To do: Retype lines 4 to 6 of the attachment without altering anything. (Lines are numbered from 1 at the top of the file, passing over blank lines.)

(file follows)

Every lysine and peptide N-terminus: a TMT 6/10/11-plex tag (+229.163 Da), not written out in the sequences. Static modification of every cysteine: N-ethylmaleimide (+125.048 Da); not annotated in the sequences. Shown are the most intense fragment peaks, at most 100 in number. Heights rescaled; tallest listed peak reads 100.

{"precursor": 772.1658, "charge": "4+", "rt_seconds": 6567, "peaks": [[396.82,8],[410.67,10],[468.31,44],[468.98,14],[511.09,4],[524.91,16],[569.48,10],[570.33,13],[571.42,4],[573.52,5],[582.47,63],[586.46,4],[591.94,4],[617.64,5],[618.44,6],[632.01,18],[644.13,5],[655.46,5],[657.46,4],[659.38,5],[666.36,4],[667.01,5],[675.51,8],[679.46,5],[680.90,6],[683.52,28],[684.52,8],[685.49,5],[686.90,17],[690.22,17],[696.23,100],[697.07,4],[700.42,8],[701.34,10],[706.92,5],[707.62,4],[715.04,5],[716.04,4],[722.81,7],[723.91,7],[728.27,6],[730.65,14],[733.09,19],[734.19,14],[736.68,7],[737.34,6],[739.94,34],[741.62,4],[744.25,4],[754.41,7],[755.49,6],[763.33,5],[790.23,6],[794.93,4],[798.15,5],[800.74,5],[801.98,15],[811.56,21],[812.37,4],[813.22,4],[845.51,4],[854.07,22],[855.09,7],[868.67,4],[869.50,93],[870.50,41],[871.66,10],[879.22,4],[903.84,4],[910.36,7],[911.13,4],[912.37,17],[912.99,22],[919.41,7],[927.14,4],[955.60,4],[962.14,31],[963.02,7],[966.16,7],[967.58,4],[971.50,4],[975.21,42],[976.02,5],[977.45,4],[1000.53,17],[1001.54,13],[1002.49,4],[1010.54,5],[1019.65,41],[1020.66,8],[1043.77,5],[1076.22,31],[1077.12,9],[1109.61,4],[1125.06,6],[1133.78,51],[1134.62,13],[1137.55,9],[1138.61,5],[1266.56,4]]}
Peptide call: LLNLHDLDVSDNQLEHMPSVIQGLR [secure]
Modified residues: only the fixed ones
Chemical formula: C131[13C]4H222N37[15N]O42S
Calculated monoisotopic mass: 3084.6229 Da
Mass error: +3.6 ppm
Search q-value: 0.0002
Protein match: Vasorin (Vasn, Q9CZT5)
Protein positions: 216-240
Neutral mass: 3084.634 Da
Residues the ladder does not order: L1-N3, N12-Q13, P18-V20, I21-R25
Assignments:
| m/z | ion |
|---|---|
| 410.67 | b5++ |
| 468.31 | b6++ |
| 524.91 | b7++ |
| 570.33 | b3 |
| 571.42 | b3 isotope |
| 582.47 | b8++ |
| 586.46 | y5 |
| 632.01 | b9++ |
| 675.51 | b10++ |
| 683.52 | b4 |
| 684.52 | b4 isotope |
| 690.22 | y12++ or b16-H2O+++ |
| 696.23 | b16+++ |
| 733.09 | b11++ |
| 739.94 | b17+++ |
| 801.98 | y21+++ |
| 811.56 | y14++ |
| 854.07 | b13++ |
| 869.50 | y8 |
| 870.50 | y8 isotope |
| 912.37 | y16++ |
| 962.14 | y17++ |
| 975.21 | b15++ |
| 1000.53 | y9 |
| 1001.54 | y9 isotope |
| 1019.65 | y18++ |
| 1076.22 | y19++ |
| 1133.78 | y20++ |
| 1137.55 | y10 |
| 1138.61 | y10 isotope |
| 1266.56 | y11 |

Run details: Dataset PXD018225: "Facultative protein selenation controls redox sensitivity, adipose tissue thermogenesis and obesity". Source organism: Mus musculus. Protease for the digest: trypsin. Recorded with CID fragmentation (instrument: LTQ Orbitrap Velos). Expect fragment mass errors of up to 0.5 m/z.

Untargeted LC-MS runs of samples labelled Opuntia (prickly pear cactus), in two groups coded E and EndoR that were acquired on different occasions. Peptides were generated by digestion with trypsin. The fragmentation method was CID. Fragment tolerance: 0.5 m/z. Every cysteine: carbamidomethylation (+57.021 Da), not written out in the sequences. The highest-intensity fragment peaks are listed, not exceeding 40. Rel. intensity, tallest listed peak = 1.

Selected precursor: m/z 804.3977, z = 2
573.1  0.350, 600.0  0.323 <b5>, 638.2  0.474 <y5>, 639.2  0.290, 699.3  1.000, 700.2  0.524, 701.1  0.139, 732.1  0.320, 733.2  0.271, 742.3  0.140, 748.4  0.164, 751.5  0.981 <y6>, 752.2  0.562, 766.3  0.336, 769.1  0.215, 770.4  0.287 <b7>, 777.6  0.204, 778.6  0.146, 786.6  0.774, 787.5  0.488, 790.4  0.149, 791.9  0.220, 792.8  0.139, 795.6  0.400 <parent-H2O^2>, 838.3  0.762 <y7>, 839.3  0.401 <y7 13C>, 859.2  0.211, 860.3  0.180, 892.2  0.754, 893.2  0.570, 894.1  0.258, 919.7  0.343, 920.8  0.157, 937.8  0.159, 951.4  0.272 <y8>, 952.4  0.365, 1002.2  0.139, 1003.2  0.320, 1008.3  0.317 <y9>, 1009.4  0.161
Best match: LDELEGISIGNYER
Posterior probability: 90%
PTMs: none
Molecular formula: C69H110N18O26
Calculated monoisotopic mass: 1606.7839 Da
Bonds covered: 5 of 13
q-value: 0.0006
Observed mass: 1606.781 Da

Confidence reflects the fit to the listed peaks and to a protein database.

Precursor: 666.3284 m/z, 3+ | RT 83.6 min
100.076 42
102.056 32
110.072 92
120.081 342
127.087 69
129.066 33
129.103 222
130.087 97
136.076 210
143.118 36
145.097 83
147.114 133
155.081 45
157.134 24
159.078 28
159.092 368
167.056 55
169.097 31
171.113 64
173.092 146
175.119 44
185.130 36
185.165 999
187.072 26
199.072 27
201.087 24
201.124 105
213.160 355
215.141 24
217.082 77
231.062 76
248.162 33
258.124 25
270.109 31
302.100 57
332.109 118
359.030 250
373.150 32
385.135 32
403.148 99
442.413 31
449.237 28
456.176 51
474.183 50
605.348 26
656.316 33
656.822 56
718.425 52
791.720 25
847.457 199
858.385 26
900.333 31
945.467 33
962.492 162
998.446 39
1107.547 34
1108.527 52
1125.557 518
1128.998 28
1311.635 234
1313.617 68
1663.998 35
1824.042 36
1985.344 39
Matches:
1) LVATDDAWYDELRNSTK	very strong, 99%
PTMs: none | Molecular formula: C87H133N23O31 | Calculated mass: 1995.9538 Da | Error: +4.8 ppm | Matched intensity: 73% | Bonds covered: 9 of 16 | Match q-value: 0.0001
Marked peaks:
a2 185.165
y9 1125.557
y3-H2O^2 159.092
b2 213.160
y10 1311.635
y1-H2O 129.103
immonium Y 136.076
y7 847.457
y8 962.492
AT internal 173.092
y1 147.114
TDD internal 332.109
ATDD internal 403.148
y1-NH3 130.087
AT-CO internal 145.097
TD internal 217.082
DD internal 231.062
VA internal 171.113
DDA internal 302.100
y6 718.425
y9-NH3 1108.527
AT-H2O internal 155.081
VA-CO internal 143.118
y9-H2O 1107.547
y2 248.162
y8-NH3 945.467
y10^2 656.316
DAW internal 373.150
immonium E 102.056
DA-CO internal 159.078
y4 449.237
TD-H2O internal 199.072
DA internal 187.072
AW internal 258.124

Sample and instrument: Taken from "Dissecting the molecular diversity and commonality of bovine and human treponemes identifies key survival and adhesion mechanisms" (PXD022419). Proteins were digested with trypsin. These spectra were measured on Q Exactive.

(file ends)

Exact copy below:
Modified residues: only the fixed ones
Chemical formula: C131[13C]4H222N37[15N]O42S
Calculated monoisotopic mass: 3084.6229 Da